So now I'm on the road net in Tonopah. I get onto 339th Avenue, intending to get on Interstate-10 there. But the eastbound freeway is closed! The exit and entrance ramps were closed with cops manning them. There were no cars on the freeway and up ahead, I could see more cop lights... so something serious must have happened. I had no way of knowing.

People were being forced to exit, and there was a lot of uncertain driving where people would pull to the side, or start up then stop again, obviously not sure what to do. This far out of Phoenix, there's just one viable alternative to follow. I knew what to do because I've driven these roads before, but someone's on-board GPS may not know of an alternative route.

I stayed southbound on 339th Avenue until it connected with Salome Highway. A few others were behind me, these people probably doing the same thing. Once on Salome Highway, there are options. I took it briefly, then left onto Baseline Road, then a few more miles to Palo Verde Road, then that north back to Interstate-10, where I got back on. I don't know what happened to close the freeway. I went on the websites like Az511, but no luck.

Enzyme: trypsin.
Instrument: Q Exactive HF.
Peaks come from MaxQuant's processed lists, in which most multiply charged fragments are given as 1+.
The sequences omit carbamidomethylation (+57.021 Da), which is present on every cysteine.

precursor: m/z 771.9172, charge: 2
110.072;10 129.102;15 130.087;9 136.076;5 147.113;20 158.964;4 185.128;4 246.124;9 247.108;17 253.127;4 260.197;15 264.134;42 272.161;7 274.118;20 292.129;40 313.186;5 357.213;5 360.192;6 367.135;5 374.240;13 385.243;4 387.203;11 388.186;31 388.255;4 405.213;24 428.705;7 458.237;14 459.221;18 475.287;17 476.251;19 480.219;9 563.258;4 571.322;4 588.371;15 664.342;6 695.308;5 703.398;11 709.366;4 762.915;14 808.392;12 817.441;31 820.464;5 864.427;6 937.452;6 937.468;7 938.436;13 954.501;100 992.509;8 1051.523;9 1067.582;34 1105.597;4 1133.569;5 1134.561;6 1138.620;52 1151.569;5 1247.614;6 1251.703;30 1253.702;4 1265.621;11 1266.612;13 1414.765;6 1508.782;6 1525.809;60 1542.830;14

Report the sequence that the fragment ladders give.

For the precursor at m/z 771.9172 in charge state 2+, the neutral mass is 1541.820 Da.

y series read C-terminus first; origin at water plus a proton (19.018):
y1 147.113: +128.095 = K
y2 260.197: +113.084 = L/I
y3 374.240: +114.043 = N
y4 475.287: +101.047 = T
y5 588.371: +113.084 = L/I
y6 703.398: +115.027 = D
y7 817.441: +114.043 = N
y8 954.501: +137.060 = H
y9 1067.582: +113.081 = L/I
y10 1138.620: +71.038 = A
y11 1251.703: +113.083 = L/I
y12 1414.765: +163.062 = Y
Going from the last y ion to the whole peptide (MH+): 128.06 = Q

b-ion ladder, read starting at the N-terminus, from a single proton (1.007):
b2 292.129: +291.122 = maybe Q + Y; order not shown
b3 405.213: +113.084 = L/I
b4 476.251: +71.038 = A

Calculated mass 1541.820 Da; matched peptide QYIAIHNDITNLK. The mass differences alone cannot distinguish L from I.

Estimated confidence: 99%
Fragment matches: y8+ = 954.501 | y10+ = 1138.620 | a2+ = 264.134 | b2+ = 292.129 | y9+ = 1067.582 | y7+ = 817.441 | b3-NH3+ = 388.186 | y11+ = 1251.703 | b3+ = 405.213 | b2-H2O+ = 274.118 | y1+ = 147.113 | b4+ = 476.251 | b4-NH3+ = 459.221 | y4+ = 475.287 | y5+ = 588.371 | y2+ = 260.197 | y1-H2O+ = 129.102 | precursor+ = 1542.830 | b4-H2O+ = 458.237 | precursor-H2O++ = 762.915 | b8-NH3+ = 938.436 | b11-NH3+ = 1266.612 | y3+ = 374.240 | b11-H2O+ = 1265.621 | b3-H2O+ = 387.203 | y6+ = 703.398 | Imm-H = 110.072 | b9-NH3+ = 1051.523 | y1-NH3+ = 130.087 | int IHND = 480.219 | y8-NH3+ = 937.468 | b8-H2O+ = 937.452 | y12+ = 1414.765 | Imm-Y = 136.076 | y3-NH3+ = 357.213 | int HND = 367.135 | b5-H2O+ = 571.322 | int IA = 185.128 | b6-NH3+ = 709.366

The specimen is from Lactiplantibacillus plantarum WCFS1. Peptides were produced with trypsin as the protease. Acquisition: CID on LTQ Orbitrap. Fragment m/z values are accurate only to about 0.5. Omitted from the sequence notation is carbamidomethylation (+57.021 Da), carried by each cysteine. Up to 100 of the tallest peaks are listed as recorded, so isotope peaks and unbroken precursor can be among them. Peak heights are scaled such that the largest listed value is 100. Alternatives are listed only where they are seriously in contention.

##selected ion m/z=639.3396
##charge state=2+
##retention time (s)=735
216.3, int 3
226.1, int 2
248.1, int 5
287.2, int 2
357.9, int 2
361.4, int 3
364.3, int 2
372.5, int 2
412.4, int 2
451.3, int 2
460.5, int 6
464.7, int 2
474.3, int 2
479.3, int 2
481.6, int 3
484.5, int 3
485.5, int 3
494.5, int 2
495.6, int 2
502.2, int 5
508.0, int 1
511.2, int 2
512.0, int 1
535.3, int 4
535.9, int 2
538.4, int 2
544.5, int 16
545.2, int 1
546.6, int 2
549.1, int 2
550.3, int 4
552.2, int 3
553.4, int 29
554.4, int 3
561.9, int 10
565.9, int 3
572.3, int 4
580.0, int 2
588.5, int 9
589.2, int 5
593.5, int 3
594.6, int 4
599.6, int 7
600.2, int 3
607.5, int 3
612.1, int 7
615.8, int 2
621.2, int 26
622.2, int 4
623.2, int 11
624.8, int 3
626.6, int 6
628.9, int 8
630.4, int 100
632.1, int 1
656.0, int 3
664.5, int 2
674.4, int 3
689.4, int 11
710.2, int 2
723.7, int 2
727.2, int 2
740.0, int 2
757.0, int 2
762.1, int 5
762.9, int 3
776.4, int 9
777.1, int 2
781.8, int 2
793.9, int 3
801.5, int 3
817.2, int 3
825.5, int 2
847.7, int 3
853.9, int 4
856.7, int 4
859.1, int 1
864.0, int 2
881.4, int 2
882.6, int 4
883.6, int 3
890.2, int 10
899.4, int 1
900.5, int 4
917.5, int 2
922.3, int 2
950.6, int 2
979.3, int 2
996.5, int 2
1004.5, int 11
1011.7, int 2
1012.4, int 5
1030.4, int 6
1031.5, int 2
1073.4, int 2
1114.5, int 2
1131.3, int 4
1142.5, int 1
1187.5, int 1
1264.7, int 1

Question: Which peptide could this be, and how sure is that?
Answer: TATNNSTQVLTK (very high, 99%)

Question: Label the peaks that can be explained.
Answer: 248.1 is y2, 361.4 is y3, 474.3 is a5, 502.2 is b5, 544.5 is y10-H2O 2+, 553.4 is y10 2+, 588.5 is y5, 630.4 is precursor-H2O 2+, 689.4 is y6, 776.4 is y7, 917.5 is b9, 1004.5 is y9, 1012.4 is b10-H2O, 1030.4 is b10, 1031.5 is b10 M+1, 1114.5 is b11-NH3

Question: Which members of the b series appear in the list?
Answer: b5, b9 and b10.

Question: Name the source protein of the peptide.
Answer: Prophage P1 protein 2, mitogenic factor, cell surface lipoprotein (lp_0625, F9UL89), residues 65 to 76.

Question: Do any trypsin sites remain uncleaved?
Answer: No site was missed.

It was now rush hour traffic. I just rolled with the punches. Things were okay until I got to the Deck Park Tunnel in downtown Phoenix. There, traffic came to a standstill, not helped by a very inconvenient merge of two lanes. It took about 15 minutes to go 2 miles. Once I was on the 51 freeway, then things picked up. Since I had done so well today, I rewarded myself with the four-taco special at El Jefe's, on the frontage along the Loop-101 southbound.

(c) 2023 Scott Surgent. For entertainment purposes only. This report is not meant to replace maps, compass, gps and other common sense hiking/navigation items. Neither I nor the webhost can be held responsible for unfortunate situations that may arise based on these trip reports. Conditions (physical and legal) change over time! Some of these hikes are major mountaineering or backpacking endeavors that require skill, proper gear, proper fitness and general experience. .